Swift Tool Belt, Part 8: Extending UIButton with Background Color for State

tool-belt

The eighth item in my Swift Tool Belt is an extension for UIButton. This extension adds a bit of functionality that is sorely missing from UIButton, giving you the ability to set the background color for different button states.

A UIButton can be in many states: default, selected, highlighted, or disabled. There are also many items on a UIButton that you can customize for the different states. For instance, you can change the title, font, text color, shadow color, image, and background image, but not the background color. For some reason, Apple decided not to include it.

iOS 7 notoriously broke away from skeuomorphism and introduced buttons that had no background color. They conveyed their different states and purposes with just text color.
iOS 7 style button with just text

I think the trend is somewhere in the middle of using buttons with just text and a skeuomorphic design. Many of the apps that I have created lately use flat-button design with a solid color background.
flat button
Because of this, not having the ability to change the background color for different states causes difficulties.

Use Background Image

The solution to this problem is to use the available background image property that allows you to set a different image for different states. I found a great thread on Stack Overflow suggested by user Tim. He showed how to dynamically create an image based on the color you want for your background.


import UIKit

extension UIButton {
    // https://stackoverflow.com/questions/14523348/how-to-change-the-background-color-of-a-uibutton-while-its-highlighted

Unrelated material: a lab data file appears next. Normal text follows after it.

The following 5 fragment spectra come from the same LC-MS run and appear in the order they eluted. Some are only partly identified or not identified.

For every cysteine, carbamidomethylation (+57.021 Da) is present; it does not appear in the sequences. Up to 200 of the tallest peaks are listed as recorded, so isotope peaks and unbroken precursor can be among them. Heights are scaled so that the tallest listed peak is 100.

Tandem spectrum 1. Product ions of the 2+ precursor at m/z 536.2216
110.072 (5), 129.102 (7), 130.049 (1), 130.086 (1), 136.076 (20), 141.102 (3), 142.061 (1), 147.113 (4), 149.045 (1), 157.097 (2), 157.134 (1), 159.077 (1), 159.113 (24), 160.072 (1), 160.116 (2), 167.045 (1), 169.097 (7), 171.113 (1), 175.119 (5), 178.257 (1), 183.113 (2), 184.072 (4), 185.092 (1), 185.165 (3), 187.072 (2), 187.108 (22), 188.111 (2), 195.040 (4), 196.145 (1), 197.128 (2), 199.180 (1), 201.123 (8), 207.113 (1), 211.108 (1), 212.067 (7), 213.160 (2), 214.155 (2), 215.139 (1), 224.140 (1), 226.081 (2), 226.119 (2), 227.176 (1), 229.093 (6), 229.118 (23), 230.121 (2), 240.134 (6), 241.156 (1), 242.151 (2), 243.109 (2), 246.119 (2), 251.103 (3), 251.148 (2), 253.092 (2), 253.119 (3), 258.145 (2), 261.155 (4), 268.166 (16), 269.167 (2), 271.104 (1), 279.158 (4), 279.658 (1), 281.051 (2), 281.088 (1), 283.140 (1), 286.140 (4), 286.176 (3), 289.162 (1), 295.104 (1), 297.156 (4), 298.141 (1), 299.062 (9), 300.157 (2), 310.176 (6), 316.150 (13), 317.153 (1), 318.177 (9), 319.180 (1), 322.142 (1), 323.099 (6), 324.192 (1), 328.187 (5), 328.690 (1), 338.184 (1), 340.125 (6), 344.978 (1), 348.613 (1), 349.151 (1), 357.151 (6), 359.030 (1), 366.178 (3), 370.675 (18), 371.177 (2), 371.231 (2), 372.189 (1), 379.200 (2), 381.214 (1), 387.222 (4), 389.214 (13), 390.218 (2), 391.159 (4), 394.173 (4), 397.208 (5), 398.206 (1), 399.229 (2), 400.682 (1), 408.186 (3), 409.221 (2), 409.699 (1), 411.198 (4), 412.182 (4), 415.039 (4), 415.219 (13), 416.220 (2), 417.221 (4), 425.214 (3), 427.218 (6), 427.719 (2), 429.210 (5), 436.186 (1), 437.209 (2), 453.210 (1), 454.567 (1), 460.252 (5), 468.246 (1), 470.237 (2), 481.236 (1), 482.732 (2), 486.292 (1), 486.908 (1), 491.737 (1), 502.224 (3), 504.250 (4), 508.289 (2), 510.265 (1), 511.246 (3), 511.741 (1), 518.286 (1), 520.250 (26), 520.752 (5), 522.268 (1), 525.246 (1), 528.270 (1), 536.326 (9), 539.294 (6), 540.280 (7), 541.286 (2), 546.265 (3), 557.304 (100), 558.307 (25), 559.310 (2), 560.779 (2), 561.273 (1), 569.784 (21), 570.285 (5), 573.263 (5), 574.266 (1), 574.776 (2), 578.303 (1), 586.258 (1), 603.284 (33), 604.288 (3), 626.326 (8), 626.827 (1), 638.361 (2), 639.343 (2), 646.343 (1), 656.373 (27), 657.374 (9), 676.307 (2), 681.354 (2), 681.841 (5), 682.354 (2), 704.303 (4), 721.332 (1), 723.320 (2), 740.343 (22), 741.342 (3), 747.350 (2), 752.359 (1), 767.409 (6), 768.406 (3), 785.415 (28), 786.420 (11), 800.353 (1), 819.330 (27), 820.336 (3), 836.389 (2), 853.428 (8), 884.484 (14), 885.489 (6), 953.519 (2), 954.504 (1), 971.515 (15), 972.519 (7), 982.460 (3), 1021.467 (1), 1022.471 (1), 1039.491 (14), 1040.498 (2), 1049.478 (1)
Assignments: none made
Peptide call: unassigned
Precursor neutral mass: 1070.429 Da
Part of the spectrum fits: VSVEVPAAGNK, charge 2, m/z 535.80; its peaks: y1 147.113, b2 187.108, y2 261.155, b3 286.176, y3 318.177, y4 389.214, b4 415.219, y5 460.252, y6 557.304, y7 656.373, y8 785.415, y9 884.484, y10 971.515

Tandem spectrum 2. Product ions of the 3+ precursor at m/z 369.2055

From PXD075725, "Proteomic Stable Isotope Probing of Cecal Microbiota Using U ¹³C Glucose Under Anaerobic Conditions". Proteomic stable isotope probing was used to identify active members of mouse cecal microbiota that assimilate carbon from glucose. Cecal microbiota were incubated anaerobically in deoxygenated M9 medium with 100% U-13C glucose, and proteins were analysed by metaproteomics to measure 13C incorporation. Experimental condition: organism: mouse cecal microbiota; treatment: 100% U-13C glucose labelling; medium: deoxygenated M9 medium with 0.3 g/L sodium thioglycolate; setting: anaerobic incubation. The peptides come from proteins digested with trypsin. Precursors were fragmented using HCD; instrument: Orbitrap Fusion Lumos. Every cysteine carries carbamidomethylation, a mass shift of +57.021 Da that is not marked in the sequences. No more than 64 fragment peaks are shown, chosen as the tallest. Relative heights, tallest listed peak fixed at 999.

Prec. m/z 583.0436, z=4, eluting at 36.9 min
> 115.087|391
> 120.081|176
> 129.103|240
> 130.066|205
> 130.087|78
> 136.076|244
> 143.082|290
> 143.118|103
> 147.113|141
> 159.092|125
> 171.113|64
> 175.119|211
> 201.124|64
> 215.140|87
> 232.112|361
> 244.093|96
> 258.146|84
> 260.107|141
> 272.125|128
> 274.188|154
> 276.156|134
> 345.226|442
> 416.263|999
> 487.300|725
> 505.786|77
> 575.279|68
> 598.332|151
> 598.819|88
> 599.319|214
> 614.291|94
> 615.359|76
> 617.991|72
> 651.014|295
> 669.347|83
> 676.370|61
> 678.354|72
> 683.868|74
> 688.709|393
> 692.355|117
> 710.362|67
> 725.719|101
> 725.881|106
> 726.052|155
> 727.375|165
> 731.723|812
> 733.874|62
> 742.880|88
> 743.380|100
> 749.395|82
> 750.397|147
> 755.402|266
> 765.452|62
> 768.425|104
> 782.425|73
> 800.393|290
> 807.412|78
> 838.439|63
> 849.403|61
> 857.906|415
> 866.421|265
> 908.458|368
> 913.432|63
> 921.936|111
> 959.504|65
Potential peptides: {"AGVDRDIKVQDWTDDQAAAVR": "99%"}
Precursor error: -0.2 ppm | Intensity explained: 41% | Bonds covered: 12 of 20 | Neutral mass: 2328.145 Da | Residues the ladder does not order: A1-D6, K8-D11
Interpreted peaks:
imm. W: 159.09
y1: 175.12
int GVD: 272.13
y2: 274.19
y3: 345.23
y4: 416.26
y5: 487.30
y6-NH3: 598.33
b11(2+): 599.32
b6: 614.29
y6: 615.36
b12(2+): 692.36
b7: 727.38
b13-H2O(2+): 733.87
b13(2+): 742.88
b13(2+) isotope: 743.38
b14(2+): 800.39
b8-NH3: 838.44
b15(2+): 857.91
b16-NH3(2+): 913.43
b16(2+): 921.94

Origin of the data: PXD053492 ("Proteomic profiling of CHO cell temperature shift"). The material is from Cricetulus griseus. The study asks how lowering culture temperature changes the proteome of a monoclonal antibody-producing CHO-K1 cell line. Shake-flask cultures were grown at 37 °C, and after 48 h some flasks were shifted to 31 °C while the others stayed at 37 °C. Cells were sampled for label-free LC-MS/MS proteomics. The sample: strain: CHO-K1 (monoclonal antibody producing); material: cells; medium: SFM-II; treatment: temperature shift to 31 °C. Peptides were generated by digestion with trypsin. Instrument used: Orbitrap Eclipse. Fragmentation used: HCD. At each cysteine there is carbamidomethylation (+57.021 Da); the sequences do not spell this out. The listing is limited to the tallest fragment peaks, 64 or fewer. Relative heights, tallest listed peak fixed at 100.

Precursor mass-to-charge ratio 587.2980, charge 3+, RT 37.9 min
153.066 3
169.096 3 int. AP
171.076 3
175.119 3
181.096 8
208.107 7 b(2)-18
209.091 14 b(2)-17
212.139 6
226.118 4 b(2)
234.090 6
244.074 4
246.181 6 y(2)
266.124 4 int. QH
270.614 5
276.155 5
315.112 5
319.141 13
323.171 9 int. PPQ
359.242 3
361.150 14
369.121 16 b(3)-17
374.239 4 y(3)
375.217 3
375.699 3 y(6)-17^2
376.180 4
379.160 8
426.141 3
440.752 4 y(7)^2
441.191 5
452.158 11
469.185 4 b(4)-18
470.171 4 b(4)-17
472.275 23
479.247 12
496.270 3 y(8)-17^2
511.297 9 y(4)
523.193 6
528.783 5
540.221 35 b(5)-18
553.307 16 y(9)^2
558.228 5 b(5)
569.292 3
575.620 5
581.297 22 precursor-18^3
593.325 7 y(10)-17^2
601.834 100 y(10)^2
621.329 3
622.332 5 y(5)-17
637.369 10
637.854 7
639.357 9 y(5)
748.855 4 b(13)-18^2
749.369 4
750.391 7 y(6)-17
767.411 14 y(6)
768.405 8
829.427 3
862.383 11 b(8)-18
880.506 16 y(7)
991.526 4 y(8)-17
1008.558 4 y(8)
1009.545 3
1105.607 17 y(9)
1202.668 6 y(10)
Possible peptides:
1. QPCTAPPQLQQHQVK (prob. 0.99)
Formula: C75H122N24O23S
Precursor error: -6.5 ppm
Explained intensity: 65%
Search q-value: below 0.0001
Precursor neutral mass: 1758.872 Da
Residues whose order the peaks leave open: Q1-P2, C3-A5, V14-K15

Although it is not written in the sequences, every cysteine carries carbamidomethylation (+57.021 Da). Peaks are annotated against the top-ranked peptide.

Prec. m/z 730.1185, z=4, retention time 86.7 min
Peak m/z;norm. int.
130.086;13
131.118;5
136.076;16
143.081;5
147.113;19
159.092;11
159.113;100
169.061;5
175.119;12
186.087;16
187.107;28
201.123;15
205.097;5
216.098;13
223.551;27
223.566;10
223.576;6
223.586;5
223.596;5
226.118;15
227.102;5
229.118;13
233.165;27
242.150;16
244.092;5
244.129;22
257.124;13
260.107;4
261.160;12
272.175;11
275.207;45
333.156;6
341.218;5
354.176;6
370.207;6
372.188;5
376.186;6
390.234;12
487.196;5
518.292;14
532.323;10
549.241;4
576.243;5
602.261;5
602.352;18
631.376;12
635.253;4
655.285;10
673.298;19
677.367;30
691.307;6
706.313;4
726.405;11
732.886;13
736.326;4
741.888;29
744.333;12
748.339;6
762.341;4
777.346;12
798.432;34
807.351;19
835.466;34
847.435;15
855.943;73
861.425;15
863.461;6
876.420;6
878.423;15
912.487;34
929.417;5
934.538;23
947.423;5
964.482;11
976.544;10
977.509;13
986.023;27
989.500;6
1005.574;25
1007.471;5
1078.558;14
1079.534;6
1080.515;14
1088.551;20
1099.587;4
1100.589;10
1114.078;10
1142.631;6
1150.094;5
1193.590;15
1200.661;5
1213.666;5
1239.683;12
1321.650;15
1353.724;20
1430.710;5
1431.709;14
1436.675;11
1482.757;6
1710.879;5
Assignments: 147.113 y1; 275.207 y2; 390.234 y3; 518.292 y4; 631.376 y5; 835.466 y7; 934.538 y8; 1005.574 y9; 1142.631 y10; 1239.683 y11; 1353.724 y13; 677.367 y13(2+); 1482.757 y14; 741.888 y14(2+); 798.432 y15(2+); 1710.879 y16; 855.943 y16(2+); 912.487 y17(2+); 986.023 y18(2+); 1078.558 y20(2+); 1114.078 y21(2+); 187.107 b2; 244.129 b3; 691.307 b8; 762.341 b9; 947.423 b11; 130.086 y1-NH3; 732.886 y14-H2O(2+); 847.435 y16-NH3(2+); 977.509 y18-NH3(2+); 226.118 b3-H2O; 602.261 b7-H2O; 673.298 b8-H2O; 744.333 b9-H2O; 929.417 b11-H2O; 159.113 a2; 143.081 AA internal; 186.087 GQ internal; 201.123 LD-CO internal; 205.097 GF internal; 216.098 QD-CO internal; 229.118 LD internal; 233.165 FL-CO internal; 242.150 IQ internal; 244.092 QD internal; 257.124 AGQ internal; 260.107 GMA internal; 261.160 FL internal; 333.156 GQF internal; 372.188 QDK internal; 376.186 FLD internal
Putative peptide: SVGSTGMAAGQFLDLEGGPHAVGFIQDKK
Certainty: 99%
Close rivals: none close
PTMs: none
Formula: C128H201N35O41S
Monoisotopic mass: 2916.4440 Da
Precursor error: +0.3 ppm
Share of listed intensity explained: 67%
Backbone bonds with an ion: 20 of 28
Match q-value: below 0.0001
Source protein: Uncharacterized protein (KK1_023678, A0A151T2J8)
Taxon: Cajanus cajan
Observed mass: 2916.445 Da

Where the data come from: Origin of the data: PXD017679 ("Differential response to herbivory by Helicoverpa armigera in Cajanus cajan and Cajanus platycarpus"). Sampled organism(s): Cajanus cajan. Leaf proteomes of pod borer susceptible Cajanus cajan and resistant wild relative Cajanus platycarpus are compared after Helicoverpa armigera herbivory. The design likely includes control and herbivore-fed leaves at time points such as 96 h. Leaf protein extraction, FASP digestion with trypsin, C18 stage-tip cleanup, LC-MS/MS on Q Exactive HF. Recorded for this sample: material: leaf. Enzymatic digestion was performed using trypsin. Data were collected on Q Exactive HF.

private func image(withColor color: UIColor) -> UIImage? {
        let rect = CGRect(x: 0.0, y: 0.0, width: 1.0, height: 1.0)
        UIGraphicsBeginImageContext(rect.size)
        let context = UIGraphicsGetCurrentContext()

        context?.setFillColor(color.cgColor)
        context?.fill(rect)

        let image = UIGraphicsGetImageFromCurrentImageContext()
        UIGraphicsEndImageContext()

        return image
    }

    func setBackgroundColor(_ color: UIColor, for state: UIControlState) {
        self.setBackgroundImage(image(withColor: color), for: state)
    }
}

This extension adds two functions: one to create an image with the color you specify, and another to add the missing function setBackgroundColor for state. The size of the image does not matter because once you set it to the background, it will stretch to fill the entire button. If you are using a button with a corner radius, then you may have to set clipsToBounds to true in order to see your rounded edges.

Adding the Colors to Interface Builder

The extension works pretty well if you set the color programmatically by calling setBackgroundColor for state. If you know me, it’s no surprise that I wanted to find a way to expose this idea to Xcode’s Interface Builder. We already have a background color for UIButton that can be used for the default state, so that means we need to add a color to Interface Builder for the disabled, selected, and highlighted state.

Unfortunately, we can’t add our color to the grouping of properties that change for each of the button states. We will have to be content adding separate colors for each of the different states.

colors in interface builder

To get this to work, I added separate properties for each of the background color states and made them @IBInspectable, which exposes them to Interface Builder. The easy part is the setter of these properties since we already have a function in our extension that can set the background color for the state we need.

The difficult part is the getter of the property. The color is not stored anywhere on the UIButton object. Our extension can’t add a property because that is not allowed on extensions. I could create a custom UIButton class and add the properties, but then we have to remember to change the class type on every button. Finally, we could parse the background image to discover what color it is, but that seems like too much work.